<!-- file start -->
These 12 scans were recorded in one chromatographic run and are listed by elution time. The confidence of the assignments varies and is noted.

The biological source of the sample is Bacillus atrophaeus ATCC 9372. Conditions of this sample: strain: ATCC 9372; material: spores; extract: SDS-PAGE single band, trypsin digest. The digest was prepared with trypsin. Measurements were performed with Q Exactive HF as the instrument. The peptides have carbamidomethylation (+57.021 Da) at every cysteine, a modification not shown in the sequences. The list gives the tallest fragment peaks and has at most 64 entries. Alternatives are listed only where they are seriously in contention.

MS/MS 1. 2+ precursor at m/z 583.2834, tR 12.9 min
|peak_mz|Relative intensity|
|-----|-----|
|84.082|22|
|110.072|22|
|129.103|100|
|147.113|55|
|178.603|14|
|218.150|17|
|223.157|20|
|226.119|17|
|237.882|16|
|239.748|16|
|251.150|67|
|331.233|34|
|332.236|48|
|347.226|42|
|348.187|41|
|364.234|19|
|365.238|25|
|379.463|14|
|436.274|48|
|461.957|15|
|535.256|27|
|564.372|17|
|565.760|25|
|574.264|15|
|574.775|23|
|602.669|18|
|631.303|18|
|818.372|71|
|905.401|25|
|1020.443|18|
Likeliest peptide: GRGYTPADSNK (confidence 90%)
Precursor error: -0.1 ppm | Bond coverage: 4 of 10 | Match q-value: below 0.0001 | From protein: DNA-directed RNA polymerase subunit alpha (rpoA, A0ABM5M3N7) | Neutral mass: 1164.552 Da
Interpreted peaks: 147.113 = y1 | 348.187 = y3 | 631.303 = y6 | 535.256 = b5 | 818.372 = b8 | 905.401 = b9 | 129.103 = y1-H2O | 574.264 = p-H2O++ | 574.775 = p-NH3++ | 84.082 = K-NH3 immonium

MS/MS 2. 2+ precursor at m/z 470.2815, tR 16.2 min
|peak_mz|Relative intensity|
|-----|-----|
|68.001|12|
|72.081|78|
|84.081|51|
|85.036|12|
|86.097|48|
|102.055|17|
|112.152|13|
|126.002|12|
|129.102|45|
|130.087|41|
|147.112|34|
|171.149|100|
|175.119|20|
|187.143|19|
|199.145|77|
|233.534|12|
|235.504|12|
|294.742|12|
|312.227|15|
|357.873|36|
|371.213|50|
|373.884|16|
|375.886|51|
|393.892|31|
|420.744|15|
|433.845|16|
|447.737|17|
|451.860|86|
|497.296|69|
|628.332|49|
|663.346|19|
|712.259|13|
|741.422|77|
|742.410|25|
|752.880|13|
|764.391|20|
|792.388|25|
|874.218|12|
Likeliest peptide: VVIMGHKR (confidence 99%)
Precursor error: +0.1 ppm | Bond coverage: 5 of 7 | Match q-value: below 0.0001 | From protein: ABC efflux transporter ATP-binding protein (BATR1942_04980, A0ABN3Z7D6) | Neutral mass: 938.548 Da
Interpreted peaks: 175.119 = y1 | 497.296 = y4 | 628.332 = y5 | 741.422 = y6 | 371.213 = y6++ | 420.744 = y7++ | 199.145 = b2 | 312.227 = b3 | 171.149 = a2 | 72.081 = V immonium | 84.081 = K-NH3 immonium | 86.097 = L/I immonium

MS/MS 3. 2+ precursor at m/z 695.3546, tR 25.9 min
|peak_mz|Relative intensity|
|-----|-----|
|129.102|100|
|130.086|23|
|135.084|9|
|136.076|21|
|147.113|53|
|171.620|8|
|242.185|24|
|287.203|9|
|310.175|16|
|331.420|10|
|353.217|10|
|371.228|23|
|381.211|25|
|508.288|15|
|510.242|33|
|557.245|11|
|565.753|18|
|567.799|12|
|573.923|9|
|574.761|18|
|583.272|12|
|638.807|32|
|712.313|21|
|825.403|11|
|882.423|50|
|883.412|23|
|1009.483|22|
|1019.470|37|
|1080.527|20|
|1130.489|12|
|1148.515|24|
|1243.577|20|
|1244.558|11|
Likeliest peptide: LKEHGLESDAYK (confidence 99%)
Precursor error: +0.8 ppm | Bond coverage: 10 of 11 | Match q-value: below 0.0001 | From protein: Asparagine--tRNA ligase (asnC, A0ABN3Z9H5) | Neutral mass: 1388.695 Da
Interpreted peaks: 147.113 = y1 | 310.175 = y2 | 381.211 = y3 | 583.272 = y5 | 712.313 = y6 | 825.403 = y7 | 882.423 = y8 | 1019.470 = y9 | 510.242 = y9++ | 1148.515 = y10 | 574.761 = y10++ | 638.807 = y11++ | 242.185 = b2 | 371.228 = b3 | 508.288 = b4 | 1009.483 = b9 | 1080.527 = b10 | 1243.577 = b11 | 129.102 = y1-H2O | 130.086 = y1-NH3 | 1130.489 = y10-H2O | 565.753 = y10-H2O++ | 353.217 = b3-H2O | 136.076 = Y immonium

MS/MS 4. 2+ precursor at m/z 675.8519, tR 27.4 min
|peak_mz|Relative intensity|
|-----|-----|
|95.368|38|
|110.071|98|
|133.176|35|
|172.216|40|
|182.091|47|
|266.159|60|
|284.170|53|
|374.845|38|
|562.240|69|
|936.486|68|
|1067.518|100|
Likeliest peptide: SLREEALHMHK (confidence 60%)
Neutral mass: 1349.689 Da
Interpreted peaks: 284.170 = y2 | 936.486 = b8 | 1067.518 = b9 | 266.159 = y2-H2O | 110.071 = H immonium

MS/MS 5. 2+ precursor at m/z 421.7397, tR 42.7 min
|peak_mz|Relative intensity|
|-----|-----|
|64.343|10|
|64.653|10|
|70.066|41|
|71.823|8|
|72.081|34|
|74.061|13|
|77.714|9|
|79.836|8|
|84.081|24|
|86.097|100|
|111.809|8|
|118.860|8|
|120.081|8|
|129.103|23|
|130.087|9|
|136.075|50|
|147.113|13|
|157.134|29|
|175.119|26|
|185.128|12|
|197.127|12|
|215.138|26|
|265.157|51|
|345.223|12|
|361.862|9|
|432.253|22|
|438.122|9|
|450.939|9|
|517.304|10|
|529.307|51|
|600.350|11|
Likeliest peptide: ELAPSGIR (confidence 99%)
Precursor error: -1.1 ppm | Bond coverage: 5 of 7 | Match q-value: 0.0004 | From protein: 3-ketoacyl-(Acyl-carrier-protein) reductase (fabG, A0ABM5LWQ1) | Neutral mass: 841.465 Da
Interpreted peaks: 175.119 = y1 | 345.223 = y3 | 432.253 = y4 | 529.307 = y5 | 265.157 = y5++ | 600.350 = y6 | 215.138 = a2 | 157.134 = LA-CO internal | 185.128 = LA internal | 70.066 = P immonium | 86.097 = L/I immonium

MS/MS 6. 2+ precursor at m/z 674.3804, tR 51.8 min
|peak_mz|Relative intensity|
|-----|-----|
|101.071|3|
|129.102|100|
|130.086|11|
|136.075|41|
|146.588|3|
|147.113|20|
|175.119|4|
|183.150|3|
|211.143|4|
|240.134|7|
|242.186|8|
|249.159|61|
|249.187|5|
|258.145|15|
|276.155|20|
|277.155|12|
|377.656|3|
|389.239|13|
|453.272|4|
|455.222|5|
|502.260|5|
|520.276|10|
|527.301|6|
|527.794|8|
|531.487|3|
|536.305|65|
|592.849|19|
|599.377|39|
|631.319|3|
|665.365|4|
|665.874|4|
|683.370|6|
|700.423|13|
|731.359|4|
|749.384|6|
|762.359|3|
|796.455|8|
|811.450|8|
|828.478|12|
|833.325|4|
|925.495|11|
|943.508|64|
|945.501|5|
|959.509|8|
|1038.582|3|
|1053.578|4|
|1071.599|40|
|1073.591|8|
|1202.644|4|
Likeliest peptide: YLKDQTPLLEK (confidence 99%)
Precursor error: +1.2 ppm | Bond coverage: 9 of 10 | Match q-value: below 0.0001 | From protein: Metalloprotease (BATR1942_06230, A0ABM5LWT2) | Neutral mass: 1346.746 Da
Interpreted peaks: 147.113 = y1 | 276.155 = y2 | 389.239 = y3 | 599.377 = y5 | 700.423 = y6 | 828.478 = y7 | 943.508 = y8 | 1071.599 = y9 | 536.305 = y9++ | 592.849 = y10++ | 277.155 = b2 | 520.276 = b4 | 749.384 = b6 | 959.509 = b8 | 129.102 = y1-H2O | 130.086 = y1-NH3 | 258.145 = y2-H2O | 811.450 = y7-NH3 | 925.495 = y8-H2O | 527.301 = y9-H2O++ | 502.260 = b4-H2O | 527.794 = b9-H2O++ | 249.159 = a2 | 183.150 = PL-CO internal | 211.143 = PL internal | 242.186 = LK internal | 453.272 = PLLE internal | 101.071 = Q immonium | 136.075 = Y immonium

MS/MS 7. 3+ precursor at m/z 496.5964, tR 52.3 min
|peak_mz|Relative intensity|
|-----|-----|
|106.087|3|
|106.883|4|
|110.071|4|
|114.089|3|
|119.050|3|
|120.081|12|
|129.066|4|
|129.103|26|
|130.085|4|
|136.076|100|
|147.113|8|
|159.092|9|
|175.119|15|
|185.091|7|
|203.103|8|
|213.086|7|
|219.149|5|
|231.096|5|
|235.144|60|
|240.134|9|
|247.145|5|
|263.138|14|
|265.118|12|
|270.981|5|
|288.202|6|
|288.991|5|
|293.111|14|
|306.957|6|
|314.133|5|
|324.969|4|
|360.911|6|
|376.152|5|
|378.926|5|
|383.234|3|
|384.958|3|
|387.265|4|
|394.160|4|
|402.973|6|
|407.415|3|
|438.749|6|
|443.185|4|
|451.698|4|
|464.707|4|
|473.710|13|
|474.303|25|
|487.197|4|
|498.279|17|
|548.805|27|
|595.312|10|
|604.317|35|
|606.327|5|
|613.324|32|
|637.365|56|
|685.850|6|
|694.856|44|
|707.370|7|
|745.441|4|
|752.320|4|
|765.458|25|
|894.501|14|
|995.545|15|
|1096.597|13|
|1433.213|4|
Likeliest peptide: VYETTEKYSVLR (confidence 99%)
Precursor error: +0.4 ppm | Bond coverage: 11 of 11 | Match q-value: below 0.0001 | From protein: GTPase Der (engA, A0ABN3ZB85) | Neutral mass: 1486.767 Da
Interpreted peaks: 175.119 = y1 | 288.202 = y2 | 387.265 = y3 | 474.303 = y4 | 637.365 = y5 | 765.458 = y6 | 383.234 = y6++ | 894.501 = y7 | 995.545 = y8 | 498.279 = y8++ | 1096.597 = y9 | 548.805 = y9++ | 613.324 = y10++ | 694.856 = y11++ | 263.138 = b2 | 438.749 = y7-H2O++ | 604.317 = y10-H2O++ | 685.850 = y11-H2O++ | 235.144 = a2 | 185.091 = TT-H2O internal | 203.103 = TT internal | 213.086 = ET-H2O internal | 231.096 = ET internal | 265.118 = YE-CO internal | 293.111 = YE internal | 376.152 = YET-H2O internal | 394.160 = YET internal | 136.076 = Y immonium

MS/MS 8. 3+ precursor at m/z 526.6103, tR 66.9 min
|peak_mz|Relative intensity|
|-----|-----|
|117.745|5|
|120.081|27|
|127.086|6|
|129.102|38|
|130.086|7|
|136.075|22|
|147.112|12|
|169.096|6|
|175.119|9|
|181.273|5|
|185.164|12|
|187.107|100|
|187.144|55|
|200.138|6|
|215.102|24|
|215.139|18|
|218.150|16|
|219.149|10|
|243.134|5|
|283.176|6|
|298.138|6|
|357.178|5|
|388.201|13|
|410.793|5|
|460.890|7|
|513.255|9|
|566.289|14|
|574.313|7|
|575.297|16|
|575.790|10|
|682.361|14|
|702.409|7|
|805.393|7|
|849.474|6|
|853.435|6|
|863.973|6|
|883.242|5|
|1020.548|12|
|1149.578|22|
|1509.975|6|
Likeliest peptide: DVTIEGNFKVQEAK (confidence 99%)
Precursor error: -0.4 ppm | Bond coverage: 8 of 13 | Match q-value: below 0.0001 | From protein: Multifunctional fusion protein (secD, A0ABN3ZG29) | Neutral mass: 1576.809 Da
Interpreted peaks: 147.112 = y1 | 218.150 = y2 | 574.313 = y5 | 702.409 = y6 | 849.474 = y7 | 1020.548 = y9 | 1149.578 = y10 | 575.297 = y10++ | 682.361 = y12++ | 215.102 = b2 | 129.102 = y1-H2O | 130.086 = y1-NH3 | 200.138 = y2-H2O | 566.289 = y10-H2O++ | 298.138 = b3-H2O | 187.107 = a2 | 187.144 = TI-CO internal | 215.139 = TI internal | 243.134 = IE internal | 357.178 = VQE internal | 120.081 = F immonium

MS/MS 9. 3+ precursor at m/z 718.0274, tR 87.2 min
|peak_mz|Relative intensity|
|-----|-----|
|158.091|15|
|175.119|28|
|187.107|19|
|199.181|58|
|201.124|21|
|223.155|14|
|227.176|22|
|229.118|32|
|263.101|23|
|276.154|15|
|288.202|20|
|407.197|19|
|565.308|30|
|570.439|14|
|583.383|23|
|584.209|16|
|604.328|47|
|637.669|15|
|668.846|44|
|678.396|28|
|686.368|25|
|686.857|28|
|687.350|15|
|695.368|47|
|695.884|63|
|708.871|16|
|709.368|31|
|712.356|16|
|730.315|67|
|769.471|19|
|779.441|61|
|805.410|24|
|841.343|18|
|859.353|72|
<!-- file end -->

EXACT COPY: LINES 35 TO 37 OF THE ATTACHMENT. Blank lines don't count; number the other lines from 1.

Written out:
|1020.443|18|
Likeliest peptide: GRGYTPADSNK (confidence 90%)
Precursor error: -0.1 ppm | Bond coverage: 4 of 10 | Match q-value: below 0.0001 | From protein: DNA-directed RNA polymerase subunit alpha (rpoA, A0ABM5M3N7) | Neutral mass: 1164.552 Da